Removable-pack disk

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RM05 pack

Removable-pack disks were magnetic disk mass storage peripherals which used removable packs (a group of one or more platters in a rigid assembly, which could be attached to the spindle of the disk drive) which could be installed in a drive, in a process called 'mounting a pack', and then later removed from the drive.

The method for attaching the pack to the spindle varied; in large multi-platter packs (such as the RM05 pack to the right) a handle built in to the cover was used to screw down a fitting which attached the pack to the spindle. In smaller packs, like the RK07 packs illustrated below, friction or magnetic means were used to allow the spindle to rotate the platter(s) in the pack.

In all cases, the pack came with a cover, which protected it (especially from air-borne dust, which could potentially cause a head crash) when it was not in the drive. In large multi-platter packs, this cover was typically removed after installing the pack in the drive to mount the pack; in smaller packs, part or all of the cover remained with the platter(s), and a hatch in the cover allowed the heads to reach in to gain access to the platter(s).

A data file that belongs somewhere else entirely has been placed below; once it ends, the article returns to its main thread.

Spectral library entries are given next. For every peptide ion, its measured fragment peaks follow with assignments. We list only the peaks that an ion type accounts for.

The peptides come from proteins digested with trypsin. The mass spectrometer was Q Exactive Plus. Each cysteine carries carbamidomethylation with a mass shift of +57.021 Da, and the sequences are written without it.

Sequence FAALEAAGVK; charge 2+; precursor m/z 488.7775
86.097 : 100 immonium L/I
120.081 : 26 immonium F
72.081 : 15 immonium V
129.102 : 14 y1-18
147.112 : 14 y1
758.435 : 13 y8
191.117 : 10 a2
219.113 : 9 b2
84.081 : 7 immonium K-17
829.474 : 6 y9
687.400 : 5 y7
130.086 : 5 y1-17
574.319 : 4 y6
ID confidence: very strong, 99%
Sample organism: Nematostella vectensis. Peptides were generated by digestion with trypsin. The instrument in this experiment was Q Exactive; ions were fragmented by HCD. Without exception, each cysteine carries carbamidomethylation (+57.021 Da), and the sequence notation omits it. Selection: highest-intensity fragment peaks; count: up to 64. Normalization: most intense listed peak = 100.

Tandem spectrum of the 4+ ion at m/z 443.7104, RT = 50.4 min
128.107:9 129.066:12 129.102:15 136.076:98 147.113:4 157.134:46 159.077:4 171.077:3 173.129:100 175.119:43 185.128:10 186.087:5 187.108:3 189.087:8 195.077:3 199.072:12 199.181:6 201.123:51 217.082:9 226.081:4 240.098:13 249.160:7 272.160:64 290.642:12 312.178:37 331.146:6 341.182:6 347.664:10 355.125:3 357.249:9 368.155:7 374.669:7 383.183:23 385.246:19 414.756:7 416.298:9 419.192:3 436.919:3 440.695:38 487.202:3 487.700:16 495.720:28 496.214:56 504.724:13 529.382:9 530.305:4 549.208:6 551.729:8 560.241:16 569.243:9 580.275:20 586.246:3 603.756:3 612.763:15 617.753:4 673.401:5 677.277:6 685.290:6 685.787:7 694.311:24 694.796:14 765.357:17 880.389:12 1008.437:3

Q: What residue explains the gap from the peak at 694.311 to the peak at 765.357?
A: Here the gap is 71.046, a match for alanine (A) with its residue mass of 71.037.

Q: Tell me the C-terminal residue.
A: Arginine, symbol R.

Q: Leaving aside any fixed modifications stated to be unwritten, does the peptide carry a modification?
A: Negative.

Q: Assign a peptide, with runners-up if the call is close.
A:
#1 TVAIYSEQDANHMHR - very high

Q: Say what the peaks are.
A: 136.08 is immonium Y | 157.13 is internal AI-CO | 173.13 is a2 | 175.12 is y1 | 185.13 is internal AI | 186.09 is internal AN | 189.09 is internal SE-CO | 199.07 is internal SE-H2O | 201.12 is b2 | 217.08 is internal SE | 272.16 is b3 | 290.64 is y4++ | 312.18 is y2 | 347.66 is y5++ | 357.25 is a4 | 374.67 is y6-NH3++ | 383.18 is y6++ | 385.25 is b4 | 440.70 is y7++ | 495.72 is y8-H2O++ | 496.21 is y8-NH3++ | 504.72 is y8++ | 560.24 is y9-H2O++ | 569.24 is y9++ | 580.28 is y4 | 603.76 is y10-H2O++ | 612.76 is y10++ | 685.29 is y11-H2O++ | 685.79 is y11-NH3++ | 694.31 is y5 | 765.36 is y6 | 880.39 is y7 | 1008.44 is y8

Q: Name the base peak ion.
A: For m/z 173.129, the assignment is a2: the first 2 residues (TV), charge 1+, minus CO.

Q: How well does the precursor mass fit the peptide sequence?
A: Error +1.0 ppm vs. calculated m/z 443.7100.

RK07 packs, with cover on

So a system could have multiple packs (for backup purposes, or for infrequently needed data) which could be stored until needed. Most early disk drives used removable packs.

Since a drive could be used with different packs, or a pack could be moved from drive to drive, the heads in such drives required very exact mechanical alignment (unless you did not care about being able to move packs from drive to drive; or being able to read the previous contents of packs written on that drive, after servicing the drive).

Early packs often had mechanical means to indicate where the start of a track was, when a pack was moved from one drive to another, such as a narrow slit cut in a ring on the base of the pack; the slit could be detected by an optical or magnetic detector. Later, one surface of one platter was dedicated to holding pre-recorded servo-mechanism control information.